For Western scholars, the science of Egyptology was born either in 1798, when Napoleon invaded Egypt, or in 1822, when Jean-Francois Champollion announced his decipherment of hieroglyphs. The Rosetta Stone stands as a reminder of these events, and also of the fact that the British had succeeded in pulling the plug on the French expedition to Egypt. Convention says that between the fall of the Roman Empire, when knowledge of hieroglyphs was lost, and the rise of the Corsican First Consul, nothing survived of pharaonic history except mystical fantasising and garbled folk memories. The discoveries of the French savants rendered all this obsolete, and Egyptology entered the modern age.
The material preserved in Arabic sources has been neglected by Western Egyptologists. This book is an effort to change that. Okasha El-Daly is an Egyptian scholar based in London who has made a lifetime's study of the Arabic contribution to our knowledge of ancient Egypt. He reads the language far better than most European Egyptologists, and he is not hampered by the assumption that Arab writers can have nothing of value to say about the subject. He has also read widely within Western publications on Egypt and, to a lesser extent, on comparative anthropology. The bibliography is formidable proof of his powers of research.
El-Daly is strongly influenced by the work of Edward Said on Orientalism. His book is dedicated to Said's memory, and the acknowledgments end with the wish: "May his luminous soul be pleased with this work." As such, his book is an attempt to reassess the contribution that "Orientals" made to the study of their ancestors. It is therefore something of a work of piety.
El-Daly is a masterly guide to Arabic source material. There are accounts of ancient temples, human and animal mummies, gilded idols and copies of ancient texts written in hieroglyphic, demotic or Coptic, with attempts at translation. There is much on ancient astrology, although this practice does not seem to have been known in Egypt before the Achaemenid conquest. A king named Tosidon or Tomidon (one of the Ptolemies?) is said to have had a glass planetarium. An anonymous queen had a temple on whose walls were portrayed armies. When a particular type invaded, she simply went to the temple and obliterated the relevant pictures, thus putting a stop to the invasion. King Ashmun built a tunnel under the Nile, its walls covered with coloured glass, so the royal ladies could cross to the sun temple without getting wet.
In these accounts, there recur the two obsessions of the medieval Near East: magic and buried treasure. Sometimes these could be combined. For example, the distinctly unorthodox 11th-century ruler Al-Hakim is said to have employed an ancient idol that housed a familiar spirit. This spirit from the past could reveal the whereabouts of stolen objects, a technique that enabled the Fatimid sovereign to put a swift end to thieving in Cairo - at least by anyone except himself.
Other sources deal with medicine, astronomy and the wisdom of the sage Hermes, sometimes described as Hermes the Copt. It is clear that the Greek and Roman admiration of the Egyptians as herbalists, alchemists (the term derives from the Coptic word for Egypt) and philosophers continued into post-classical times.
Much of this Arabic literature comes from Coptic sources, written or verbal, because the medieval Egyptians were aware that Coptic was the direct descendant of the ancient language. There is an ambivalence about ancient Egypt in Coptic thought. The spread of Christianity, followed by Islam, produced a rift with the old religion and, in a sense, with the whole pharaonic tradition. No modern Egyptian, for example, would claim to be descended from Rameses II, even though some may be, and Egyptians are proud of their past. The link has gone. On the other hand, there is a fascination with the ancient culture, which grows the more that that culture is thought to be misguided and in the grip of demons.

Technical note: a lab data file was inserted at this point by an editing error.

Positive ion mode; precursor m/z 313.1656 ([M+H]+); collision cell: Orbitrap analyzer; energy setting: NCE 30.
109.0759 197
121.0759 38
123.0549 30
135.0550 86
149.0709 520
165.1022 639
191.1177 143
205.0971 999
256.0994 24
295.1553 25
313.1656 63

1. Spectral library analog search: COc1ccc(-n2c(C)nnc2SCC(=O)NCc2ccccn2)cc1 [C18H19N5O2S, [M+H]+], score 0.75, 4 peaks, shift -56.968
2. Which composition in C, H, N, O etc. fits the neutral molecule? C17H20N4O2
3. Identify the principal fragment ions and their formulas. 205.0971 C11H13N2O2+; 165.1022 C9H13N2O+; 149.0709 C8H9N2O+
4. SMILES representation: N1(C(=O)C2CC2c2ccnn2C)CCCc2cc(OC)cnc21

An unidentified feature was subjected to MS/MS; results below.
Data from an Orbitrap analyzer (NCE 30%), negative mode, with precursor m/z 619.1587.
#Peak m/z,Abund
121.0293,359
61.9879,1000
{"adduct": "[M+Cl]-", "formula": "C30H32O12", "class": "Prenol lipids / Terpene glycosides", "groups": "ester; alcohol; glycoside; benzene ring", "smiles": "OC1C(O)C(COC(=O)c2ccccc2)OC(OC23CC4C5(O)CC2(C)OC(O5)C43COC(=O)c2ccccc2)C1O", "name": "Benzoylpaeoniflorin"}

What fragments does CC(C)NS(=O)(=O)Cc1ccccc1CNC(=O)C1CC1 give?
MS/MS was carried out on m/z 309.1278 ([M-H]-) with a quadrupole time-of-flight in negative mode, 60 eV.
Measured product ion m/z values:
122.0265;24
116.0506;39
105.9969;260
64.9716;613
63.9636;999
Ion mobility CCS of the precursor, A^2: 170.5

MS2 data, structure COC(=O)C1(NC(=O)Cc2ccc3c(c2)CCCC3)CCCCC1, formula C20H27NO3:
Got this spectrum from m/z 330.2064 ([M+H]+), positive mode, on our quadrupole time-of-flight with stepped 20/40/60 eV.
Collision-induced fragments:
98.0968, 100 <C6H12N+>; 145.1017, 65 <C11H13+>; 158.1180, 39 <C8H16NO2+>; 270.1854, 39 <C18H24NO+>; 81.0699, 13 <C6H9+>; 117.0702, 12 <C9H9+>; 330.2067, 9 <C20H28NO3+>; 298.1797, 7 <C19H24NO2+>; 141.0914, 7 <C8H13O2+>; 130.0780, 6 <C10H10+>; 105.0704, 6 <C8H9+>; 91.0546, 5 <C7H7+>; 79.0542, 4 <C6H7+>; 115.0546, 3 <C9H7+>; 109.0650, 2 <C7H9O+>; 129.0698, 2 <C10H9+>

It is not difficult to believe that Coptic sources preserve some accurate memories. The detailed account of pharaonic taxation that is preserved in the probably 15th-century work of Ibn Zahira may turn out to rest on secure foundations, and the same is likely to be true of the sources describing Alexandria and its marvels.
The material contained in this book is an important source for the anthropology and folklore of medieval Egypt, and this is enough to justify this study. It is intriguing to read that even in the time of Al-Idrisi, who died in 1251, there was a particular day in the year when people who hoped for preferment from the sultan would offer incense to the Sphinx.
For El-Daly, this elaborate material about the ancient past amounts to Egyptology in something like the modern sense. If Egyptology is defined as a fascination with all things pharaonic and a curiosity about what this civilisation achieved, then this is what he presents. But if Egyptology is to be seen as a historical science, it has to be concluded that most of the Arabic sources fall short of this. The attempts to read individual hieroglyphs and to give them phonetic values are wide of the mark, although the recognition that there was a phonetic side to hieroglyphs is an improvement on the ideas that circulated in Renaissance Europe. Similarly, the names of kings and many of the gods are unrecognisable to a modern eye, and it is clear that we are dealing with indirect memories at best. It is the broken link with the ancient past that is responsible for this, and that leaves us, for the most part, with hints and romantic impressions. The man who repaired that link is still Champollion, and his toolkit was the Rosetta Stone.
John Ray is reader in Egyptology, Cambridge University.
Egyptology, The Missing Millennium: Ancient Egypt in Medieval Arabic Writings
Author - Okasha El-Daly
Publisher - UCL Press
Pages - 230
Price - £61.25 and £35.00
ISBN - 1 84472 063 2 and 062 4